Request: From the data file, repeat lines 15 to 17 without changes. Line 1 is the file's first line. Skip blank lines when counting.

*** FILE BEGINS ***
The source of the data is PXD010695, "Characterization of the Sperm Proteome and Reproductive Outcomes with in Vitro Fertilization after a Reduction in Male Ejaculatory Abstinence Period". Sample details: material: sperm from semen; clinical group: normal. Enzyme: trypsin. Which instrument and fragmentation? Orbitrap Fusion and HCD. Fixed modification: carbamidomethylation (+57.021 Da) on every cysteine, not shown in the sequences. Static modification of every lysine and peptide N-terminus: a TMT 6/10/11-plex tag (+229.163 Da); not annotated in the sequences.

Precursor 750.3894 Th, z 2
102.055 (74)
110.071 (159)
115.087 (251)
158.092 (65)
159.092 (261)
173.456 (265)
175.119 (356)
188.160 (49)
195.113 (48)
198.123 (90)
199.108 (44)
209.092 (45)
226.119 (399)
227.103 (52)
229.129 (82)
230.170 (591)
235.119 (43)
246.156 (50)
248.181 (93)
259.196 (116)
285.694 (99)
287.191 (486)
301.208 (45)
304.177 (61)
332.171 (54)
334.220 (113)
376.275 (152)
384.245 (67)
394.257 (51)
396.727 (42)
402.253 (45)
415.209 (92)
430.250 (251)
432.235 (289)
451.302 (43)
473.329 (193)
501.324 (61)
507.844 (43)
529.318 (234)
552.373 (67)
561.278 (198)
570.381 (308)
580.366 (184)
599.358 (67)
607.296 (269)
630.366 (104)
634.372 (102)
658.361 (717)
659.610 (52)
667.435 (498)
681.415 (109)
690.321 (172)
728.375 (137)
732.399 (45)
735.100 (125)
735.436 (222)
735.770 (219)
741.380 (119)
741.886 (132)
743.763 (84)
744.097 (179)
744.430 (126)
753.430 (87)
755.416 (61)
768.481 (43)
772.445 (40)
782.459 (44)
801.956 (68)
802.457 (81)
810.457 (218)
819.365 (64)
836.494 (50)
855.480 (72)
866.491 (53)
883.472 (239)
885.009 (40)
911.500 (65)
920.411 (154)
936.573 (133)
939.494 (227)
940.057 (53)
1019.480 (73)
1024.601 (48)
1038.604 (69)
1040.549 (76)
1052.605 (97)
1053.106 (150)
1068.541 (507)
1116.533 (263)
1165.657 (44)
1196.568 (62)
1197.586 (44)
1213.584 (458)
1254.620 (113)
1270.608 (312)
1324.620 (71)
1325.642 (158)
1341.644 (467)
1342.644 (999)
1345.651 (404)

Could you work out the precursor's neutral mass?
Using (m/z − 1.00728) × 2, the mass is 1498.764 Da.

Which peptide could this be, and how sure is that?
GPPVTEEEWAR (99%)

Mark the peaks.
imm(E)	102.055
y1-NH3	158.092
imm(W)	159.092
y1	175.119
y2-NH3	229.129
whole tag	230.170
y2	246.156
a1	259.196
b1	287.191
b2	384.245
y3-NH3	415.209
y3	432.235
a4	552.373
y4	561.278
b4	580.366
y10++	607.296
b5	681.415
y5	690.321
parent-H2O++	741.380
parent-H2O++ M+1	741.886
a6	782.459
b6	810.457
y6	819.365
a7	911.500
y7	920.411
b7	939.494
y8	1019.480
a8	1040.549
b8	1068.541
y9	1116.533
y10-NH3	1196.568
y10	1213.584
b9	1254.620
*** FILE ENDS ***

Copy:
226.119 (399)
227.103 (52)
229.129 (82)